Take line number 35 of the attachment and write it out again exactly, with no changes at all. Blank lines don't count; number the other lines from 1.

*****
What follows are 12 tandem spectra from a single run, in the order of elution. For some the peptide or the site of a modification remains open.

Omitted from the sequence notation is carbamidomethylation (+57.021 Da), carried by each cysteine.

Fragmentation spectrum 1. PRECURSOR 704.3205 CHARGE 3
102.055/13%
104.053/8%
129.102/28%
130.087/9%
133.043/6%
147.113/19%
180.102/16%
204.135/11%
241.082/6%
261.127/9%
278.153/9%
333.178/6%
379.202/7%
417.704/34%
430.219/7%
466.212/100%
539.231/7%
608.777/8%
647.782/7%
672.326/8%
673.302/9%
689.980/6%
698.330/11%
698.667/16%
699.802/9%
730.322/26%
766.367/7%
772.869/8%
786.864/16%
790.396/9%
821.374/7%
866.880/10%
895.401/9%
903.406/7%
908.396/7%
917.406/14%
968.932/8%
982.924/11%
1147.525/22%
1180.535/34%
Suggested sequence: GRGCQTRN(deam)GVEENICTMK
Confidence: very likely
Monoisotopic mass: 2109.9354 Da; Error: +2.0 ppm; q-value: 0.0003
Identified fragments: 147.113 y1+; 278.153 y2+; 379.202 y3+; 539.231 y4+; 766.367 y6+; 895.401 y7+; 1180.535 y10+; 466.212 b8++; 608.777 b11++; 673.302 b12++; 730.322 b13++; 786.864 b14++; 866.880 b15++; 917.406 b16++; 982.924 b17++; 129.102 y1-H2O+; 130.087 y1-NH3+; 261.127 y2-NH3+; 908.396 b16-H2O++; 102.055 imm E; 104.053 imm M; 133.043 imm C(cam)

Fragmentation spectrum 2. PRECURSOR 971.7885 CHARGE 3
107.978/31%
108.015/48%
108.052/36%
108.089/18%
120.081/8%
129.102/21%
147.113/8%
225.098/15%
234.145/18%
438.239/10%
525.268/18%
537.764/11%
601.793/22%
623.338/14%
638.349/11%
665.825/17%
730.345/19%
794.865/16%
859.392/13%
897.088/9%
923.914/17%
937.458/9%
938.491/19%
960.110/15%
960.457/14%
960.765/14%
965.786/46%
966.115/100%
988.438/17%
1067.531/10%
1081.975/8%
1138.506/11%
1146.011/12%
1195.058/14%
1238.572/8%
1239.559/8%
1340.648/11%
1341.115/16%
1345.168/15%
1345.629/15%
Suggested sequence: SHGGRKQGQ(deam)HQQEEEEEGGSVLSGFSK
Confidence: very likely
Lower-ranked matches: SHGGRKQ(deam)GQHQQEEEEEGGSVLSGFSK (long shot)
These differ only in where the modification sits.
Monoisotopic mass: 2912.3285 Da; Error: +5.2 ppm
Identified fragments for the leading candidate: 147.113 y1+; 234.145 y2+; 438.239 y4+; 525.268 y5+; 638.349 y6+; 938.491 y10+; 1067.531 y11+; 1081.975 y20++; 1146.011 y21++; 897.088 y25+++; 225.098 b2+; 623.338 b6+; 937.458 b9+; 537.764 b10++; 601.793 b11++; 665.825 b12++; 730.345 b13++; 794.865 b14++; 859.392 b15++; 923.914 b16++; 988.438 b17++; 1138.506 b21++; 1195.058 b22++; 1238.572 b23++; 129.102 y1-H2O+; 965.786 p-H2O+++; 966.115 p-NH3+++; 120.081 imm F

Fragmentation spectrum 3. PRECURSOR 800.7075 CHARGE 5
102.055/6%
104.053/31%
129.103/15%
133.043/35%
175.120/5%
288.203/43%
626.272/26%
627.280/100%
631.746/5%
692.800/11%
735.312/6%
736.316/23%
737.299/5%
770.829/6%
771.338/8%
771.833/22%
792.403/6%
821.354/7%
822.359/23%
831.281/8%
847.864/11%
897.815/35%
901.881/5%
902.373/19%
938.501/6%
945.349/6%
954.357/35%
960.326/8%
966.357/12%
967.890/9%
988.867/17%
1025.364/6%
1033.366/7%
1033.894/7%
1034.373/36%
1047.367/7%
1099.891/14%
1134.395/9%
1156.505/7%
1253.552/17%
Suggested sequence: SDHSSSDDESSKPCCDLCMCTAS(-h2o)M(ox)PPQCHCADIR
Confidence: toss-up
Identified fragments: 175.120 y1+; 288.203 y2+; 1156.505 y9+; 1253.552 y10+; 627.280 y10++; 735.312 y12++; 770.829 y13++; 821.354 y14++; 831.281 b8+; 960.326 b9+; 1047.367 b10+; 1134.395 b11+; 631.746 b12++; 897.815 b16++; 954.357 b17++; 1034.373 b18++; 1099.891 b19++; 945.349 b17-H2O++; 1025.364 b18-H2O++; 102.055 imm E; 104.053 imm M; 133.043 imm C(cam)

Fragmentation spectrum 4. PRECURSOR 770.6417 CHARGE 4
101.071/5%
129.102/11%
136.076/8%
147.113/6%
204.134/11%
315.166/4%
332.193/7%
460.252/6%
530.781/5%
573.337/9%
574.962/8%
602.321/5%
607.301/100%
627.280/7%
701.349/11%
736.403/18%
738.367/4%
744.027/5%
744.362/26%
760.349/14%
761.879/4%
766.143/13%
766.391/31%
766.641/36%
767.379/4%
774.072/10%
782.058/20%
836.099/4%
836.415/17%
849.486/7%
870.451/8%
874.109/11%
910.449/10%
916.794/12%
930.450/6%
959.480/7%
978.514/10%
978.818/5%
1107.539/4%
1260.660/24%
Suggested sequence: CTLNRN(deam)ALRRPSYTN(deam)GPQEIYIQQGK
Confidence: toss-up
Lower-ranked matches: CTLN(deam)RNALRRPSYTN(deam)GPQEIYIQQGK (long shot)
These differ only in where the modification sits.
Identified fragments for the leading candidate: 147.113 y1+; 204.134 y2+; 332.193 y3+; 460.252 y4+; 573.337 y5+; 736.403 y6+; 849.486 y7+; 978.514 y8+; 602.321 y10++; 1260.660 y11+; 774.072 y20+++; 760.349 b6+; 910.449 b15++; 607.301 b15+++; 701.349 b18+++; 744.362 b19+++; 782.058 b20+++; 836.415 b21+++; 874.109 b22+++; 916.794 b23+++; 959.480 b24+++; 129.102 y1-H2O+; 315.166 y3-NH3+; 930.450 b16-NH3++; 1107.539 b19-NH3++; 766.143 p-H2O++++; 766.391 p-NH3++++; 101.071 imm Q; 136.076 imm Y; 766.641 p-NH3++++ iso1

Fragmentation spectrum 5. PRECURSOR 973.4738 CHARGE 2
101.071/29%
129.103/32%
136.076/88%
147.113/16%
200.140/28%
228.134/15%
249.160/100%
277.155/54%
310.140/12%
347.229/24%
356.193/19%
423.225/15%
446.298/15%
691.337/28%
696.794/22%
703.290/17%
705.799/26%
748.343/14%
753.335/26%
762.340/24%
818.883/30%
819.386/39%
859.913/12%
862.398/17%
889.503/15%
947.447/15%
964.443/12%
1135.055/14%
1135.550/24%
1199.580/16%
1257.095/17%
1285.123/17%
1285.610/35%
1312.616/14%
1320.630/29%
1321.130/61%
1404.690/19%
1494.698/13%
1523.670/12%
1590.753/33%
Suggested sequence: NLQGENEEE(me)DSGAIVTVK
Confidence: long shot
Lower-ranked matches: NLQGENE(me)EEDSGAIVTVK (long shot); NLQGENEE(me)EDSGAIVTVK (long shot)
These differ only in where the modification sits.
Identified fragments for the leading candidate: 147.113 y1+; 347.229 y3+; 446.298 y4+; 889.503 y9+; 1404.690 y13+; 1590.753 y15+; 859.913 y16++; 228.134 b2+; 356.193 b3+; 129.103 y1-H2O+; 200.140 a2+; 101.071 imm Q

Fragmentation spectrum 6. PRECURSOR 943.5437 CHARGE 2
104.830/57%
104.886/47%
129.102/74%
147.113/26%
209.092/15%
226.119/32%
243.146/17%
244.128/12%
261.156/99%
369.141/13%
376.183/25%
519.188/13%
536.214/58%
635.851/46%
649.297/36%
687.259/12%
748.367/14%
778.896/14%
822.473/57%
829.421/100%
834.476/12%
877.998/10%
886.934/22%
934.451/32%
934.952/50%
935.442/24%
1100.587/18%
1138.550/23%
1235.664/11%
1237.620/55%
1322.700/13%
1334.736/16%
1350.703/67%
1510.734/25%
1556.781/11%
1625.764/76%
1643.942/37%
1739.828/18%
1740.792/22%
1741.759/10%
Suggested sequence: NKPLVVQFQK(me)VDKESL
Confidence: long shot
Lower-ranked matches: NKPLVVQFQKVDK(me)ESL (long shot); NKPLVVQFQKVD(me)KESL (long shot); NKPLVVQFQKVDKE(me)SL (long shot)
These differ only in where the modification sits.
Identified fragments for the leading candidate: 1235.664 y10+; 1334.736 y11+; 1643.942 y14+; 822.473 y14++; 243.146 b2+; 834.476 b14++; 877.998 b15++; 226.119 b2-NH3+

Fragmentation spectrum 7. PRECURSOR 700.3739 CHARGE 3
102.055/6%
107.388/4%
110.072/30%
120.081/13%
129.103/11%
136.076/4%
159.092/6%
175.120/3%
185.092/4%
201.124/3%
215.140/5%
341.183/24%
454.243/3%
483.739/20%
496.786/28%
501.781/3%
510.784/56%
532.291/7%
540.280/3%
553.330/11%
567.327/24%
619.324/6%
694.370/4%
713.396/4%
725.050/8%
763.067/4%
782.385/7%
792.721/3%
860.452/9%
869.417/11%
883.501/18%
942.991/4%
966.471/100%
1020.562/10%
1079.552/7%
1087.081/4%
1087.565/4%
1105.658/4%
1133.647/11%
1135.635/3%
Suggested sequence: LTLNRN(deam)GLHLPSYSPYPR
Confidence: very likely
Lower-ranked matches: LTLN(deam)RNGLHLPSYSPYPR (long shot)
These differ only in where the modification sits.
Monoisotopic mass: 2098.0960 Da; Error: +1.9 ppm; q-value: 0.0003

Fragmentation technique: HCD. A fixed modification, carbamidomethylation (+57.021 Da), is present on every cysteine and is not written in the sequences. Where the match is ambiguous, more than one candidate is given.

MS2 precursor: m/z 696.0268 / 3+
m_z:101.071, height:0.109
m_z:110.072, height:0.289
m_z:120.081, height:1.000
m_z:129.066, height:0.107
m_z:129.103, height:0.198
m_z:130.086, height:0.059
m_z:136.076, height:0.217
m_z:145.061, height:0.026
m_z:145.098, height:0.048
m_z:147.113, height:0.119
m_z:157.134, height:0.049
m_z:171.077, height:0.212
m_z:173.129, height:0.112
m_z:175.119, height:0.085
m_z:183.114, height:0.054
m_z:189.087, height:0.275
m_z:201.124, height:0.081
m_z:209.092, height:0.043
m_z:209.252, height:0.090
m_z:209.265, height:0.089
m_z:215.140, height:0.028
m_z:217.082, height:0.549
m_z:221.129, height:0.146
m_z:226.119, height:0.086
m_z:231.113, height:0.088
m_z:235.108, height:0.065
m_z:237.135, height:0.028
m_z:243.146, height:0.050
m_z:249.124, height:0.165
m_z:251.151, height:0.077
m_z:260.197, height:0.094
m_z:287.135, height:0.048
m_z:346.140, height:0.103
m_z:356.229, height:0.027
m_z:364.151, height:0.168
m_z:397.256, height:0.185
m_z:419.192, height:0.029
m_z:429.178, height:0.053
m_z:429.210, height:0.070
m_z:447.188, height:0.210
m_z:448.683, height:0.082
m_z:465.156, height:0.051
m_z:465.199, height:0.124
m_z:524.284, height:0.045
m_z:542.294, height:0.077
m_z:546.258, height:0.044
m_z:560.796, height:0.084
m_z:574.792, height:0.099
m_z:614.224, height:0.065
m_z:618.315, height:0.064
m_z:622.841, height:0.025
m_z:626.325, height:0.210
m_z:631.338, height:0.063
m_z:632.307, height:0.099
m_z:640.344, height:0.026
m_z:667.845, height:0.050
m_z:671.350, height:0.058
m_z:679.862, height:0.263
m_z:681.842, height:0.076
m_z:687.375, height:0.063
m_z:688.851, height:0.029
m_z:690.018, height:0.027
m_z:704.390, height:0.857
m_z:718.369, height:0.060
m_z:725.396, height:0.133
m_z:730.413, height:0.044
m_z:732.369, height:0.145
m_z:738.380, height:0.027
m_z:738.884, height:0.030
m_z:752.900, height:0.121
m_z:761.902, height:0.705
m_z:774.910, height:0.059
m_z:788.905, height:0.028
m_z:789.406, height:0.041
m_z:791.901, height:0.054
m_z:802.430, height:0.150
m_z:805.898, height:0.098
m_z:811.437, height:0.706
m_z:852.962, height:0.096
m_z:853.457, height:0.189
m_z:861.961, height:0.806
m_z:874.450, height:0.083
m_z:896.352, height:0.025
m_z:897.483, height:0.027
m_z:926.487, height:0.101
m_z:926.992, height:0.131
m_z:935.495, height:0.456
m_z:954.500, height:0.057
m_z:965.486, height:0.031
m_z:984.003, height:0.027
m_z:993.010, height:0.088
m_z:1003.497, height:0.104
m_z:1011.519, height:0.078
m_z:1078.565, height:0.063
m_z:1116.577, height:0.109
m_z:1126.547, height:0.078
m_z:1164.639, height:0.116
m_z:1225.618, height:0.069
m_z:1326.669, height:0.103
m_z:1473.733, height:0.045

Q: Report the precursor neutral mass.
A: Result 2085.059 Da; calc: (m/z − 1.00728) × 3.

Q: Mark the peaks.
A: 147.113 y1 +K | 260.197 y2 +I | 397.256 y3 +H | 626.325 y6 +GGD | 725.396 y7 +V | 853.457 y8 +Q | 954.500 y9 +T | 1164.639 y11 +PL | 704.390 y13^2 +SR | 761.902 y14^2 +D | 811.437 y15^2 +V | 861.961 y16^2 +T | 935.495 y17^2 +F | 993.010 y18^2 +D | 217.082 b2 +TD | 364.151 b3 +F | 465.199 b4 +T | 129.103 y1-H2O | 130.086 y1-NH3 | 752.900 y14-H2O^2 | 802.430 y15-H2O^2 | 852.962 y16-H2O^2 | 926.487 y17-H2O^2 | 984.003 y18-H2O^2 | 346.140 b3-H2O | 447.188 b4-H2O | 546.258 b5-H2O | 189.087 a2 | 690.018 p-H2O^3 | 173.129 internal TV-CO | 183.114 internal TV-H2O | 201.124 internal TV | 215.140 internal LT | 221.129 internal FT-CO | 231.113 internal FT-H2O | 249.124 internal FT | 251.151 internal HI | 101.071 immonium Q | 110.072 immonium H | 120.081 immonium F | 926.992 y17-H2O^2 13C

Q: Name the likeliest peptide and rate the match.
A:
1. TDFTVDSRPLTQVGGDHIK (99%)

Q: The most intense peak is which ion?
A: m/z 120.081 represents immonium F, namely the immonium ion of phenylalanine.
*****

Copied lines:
866.880/10%